So, what is a “vulnerable victim?” If Ned Flanders were here he’d probably say something along the lines of, “As far as melon scratchers go, that’s a honeydew.” I looked up the perplexing phrase “vulnerable victim” in the guidelines. I expected to find something complicated, obscure and beyond the reach of a lay person. Under U.S.S.G. § 3A1.1 you’ll find the following definition of “vulnerable victim:”

2. For purposes of subsection (b) , "vulnerable victim" means a person (A) who is a victim of the offense of conviction and any conduct for which the defendant is accountable under §1B1.3 (Relevant Conduct) ; and (B) who is unusually vulnerable due to age, physical or mental condition, or who is otherwise particularly susceptible to the criminal conduct.

Again, I’m disappointed. That doesn’t seem so hard or vague.

Which do you think is “harder?” Deciding whether the victim of mail fraud is a “vulnerable victim?” Or, deciding whether the defendant has committed mail fraud? If you’re unsure, you might want to look at the Ninth Circuit’s Model Criminal Jury Instructions on mail fraud, which you can access here. Or, how about deciding damages in a trademark case? You can look at the model instructions for that issue here.

Juries decide the mail fraud and the trademark question everyday, and those are much harder questions. Juries can also decide whether the victim was a “vulnerable victim,” the defendant was an “organizer,” or a “leader,” or the quantity of drugs (which they do most of the time, anyhow). Juries tackle much harder questions all the time, just read A Civil Action (not the movie, the book is better).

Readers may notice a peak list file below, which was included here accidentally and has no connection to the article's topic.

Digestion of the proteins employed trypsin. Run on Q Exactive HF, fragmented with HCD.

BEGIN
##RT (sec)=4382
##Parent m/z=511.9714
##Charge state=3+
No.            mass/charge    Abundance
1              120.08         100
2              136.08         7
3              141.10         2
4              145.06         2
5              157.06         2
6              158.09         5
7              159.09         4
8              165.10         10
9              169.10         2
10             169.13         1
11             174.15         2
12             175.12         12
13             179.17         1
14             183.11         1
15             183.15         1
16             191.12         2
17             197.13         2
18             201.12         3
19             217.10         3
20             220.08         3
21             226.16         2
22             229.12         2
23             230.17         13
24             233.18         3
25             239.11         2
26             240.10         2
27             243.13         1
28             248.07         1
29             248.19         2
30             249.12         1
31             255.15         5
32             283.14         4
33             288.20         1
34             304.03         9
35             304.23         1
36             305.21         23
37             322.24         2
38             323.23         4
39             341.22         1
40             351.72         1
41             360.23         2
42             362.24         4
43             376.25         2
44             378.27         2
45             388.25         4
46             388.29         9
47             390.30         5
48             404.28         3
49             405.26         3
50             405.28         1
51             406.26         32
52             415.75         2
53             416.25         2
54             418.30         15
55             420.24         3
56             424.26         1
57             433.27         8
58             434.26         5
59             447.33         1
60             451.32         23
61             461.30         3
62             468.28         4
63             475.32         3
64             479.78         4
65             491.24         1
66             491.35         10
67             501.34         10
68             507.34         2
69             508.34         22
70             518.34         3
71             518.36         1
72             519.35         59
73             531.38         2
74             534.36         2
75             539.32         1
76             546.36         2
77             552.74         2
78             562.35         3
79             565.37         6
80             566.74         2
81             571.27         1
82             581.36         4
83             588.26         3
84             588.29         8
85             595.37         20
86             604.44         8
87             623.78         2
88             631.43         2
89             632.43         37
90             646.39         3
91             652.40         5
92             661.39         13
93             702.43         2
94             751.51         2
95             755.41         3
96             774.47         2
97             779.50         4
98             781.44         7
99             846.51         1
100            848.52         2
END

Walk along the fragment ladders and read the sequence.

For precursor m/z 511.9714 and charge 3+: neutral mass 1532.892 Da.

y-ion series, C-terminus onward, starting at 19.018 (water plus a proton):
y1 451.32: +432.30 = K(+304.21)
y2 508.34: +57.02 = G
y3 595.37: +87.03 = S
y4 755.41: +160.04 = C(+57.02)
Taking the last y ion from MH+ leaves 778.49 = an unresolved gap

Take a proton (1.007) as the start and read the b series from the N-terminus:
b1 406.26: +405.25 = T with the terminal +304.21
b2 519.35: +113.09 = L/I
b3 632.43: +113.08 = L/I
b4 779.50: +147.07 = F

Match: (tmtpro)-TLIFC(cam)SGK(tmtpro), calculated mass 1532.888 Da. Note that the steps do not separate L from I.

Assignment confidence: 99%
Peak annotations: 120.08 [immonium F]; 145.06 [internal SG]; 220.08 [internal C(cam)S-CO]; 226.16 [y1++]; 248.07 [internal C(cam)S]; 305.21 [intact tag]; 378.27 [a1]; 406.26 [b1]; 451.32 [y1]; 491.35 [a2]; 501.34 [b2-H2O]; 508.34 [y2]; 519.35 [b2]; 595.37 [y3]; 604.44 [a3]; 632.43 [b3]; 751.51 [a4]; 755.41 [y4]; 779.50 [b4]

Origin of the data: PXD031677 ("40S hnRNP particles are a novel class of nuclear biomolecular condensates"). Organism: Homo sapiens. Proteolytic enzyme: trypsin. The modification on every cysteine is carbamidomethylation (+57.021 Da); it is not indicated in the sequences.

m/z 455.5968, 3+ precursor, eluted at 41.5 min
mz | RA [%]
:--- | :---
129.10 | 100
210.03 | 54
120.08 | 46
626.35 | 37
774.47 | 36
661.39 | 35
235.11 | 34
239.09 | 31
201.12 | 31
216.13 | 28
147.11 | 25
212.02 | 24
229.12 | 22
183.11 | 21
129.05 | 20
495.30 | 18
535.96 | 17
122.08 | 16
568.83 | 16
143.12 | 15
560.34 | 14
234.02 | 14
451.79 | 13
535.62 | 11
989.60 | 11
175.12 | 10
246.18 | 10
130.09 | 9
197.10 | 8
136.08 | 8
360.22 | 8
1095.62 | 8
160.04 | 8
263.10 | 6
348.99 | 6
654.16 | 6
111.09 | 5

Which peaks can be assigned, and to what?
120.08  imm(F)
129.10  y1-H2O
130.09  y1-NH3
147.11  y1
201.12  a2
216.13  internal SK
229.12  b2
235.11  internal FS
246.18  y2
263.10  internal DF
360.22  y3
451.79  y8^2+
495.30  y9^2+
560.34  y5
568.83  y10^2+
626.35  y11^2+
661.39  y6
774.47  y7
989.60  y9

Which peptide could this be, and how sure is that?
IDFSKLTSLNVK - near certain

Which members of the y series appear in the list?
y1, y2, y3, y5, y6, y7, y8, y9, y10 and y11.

While we’re on mail fraud

Among the amici, this brief pressed the argument that the Washington system is distinct from the federal system most forcefully. Relying on lengthy passages from Judge Lynch’s decision in
Emmenegger, the brief makes some compelling arguments which relying on Blakely’s holding, not some of its seductive language (dicta?). The brief argues that the “standard sentencing range” in Washington has no analogous counterpart in the federal system. Citing Emmenegger, the brief argues, “[I]t makes sense in a substantive as well as a formal way to describe the “standard sentencing range” in Blakely as the maximum punishment for that crime. The range is closely tailored to the specific elements of a narrowly-defined crime, and the aggravating factor cited by the judge overlaps almost entirely with the very factor that distinguishes those elements from those of first-degree kidnaping, an entirely distinct crime.”

As an example, the brief cites another passage from Emmenegger which uses the wire fraud statute (18 U.S.C. § 1343) to illustrate the argument that the federal guidelines do not have a comparable “standard sentencing range.” While it is true that the federal system does not have a standard range, the federal system does have a base level offense measurement. Here’s the base level offense for mail fraud, under U.S.S.G. §2B1.1 of the guidelines:

(a) Base Offense Level:

(1) 7, if (A) the defendant was convicted of an offense referenced to this guideline; and (B) that offense of conviction has a statutory maximum term of imprisonment of 20 years or more; or